An Essential Element For Life On Earth Has Finally Found On A Comet

Did comets deliver the essential elements for life on Earth? It’s looking more & more like they might have. At least one comet may have, anyway: 67P/Churyumov-Gerasimenko.

A new study using data from ESA’s Rosetta mission shows that the comet contains the life critical element, phosphorous.

Researchers from University of Turku in Finland led this research. The lead author of the study, Esko Gardner, an astrophysicist & software engineer.

The title of the work is “The detection of solid phosphorus & fluorine in the dust from the coma of comet, 67P/Churyumov-Gerasimenko,” and it’s published in Monthly Notices of Royal Astronomical Society.

The raw elements for life are referred to as CHNOPS, which stands for Carbon, Hydrogen, Nitrogen, Oxygen, Phosphorous & Sulphur. Combinations of these six chemical elements make up a great majority of biological molecules on Earth. Together, they account for nearly 98% of Earth’s living matter.

Scientists had previously found the other 5 in comets, so finding phosphorous could be the ultimate or final piece of this puzzle.

The team of researchers found the phosphorous & fluorine in the inner coma of comet, 67P/Churyumov-Gerasimenko. They were present in solid particles collected only a couple of kilometers from the comet by Rosetta’s COmetary Secondary Ion Mass Analyser (COSIMA) instrument.

The particles were collected on the instrument’s target plates which were then photographed remotely. The individual particles were selected in the images, then measured with a spectrometer.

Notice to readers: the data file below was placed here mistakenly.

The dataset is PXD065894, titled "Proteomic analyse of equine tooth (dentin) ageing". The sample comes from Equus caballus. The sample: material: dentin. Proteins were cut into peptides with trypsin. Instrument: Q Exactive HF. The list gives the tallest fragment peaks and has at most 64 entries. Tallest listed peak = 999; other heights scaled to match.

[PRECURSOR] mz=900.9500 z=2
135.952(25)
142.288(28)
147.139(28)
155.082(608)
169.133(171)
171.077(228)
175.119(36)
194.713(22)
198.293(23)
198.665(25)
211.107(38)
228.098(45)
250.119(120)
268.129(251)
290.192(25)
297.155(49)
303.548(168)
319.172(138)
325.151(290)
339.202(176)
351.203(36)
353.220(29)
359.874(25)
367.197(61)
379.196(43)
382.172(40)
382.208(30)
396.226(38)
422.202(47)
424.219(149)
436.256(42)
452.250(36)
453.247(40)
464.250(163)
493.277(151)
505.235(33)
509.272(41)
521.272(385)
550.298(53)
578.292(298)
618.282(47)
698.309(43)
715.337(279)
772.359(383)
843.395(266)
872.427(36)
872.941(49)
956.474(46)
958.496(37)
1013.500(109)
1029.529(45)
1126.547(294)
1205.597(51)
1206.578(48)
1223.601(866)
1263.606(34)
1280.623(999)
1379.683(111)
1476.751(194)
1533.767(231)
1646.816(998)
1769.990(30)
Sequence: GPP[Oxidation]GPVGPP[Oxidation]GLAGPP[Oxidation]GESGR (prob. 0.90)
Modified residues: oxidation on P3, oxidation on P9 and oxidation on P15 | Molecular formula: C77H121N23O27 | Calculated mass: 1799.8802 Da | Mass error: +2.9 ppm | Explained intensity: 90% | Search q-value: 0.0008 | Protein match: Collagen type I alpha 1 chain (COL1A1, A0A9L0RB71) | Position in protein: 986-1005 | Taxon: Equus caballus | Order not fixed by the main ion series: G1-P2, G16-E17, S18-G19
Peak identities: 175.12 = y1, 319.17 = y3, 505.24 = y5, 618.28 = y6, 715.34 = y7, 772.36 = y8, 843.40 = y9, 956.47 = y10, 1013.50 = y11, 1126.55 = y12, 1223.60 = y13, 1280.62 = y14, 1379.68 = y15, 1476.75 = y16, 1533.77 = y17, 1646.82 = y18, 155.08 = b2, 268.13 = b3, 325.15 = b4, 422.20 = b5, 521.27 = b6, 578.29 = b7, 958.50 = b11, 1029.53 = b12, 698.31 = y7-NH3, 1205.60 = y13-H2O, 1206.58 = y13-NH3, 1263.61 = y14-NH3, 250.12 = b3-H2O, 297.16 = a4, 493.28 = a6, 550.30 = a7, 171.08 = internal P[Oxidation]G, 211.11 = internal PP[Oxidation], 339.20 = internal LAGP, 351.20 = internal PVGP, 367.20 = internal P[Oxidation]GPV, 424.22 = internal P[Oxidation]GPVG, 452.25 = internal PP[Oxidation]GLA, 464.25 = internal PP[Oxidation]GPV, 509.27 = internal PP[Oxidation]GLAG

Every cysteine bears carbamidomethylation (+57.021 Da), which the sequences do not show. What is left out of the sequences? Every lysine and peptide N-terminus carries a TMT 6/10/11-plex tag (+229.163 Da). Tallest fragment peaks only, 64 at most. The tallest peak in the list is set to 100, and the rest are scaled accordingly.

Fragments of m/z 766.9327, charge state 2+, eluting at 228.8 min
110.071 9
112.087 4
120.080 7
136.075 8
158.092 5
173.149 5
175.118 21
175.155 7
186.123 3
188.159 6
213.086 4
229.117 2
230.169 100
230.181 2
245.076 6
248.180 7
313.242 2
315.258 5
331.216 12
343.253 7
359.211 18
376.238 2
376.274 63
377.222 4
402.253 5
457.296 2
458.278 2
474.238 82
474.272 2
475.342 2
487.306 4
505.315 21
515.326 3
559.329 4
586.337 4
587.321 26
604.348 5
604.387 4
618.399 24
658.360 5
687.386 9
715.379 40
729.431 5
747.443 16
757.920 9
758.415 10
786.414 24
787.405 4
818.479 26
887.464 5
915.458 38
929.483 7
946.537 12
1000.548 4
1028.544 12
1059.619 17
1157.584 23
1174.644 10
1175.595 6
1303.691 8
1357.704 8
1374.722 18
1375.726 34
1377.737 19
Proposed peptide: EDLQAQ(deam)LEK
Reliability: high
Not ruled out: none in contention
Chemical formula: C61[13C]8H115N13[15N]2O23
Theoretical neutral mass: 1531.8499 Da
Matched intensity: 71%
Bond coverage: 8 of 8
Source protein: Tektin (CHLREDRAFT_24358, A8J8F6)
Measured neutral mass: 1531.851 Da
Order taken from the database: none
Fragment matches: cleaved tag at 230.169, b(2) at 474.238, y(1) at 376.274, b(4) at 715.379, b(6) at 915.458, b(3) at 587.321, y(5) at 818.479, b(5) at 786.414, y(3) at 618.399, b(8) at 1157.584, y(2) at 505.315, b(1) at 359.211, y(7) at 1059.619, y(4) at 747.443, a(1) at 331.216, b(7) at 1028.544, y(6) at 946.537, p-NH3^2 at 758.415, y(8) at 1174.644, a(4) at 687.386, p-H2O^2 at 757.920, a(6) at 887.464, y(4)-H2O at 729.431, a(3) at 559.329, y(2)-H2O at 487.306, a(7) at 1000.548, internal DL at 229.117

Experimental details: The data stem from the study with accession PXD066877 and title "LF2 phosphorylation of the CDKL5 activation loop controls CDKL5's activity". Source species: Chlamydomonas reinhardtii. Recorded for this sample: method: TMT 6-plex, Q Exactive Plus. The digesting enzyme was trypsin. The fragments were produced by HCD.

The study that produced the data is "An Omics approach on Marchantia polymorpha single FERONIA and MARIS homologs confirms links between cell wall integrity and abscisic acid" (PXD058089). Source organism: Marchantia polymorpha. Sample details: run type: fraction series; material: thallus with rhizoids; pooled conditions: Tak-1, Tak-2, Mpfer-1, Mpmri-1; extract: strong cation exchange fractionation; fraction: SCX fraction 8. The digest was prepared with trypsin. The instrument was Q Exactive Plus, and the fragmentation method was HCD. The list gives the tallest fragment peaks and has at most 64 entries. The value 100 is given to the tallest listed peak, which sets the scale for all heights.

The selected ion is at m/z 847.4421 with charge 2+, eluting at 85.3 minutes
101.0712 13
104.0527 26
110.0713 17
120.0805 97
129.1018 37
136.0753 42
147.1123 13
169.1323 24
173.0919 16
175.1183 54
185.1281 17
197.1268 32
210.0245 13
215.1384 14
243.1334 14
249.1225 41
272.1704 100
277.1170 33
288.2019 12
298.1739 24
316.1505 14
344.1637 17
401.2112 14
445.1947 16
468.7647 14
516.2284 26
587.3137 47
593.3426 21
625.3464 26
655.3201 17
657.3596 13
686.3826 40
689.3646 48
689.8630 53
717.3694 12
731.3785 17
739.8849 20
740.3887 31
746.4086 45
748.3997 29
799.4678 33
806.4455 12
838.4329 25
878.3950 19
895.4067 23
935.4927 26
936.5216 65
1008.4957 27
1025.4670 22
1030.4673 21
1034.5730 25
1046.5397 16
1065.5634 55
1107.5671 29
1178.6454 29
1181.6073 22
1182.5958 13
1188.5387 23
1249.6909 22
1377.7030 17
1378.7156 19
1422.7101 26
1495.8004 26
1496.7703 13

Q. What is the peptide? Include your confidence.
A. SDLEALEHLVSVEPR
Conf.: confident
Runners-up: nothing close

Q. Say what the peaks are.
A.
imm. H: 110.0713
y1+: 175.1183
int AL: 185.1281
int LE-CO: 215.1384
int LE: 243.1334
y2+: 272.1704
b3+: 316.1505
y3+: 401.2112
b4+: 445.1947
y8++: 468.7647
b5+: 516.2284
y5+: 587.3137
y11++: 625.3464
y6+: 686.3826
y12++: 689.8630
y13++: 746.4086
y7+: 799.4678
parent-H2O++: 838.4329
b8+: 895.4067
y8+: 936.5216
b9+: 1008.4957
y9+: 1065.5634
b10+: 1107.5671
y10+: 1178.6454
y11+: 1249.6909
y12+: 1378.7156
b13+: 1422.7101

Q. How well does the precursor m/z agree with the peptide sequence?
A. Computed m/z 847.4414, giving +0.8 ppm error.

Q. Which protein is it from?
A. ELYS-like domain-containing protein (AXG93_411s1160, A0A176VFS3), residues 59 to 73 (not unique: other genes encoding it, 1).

This all was done from Earth before Rosetta ended its mission with a controlled crash into Comet 67P at the end of September 2016.

Phosphorous found in comets before. In a 1987 paper, researchers announced the detection of phosphorous in dust from the Halley’s comet. But it had been likely atomic phosphorous contained in an uncertain mineral & chemically unavailable.

Then in 2006, NASA’s Stardust spacecraft returned the samples from the comet 81P/Wild. Researchers found a single particle containing phosphorous which was associated to calcium.

Scientists concluded that phosphorous was “most likely contained within an apatite particle.” It had been also likely unavailable.

This new finding is different: this time, researchers found phosphorous ions in solid particles in either minerals or metallic phosphorous.

“We have shown that apatite minerals aren’t the source of phosphorus which means that the discovered phosphorus occurs in some more reduced & possibly more soluble form,” said the project leader Harry Lehto from the Department of Physics & Astronomy at University of Turku.

The press release accompanying the research states that “this is the first time that life necessary CHNOPS elements are found in solid cometary matter.”

The new finding is vital for the understanding of how life came on Earth. Phosphorous is critical to life on Earth but if it’s locked into an apatite mineral, it’s largely out of reach. If it’s in its gaseous form, it is also unsuitable.

But newly discovered phosphorous is more available. As the authors write in paper, “In the process of forming life, water-soluble reactive phosphorus compounds were required to convert nucleotide precursors by phosphorylation to the active nucleotides.”

Phosphorous is one among the missing pieces in the puzzle of life on Earth. There was a lack of molecules containing soluble-phosphorous on early Earth. Experiments have shown that soluble-phosphorous could serve a critical role in the origin of biological molecules.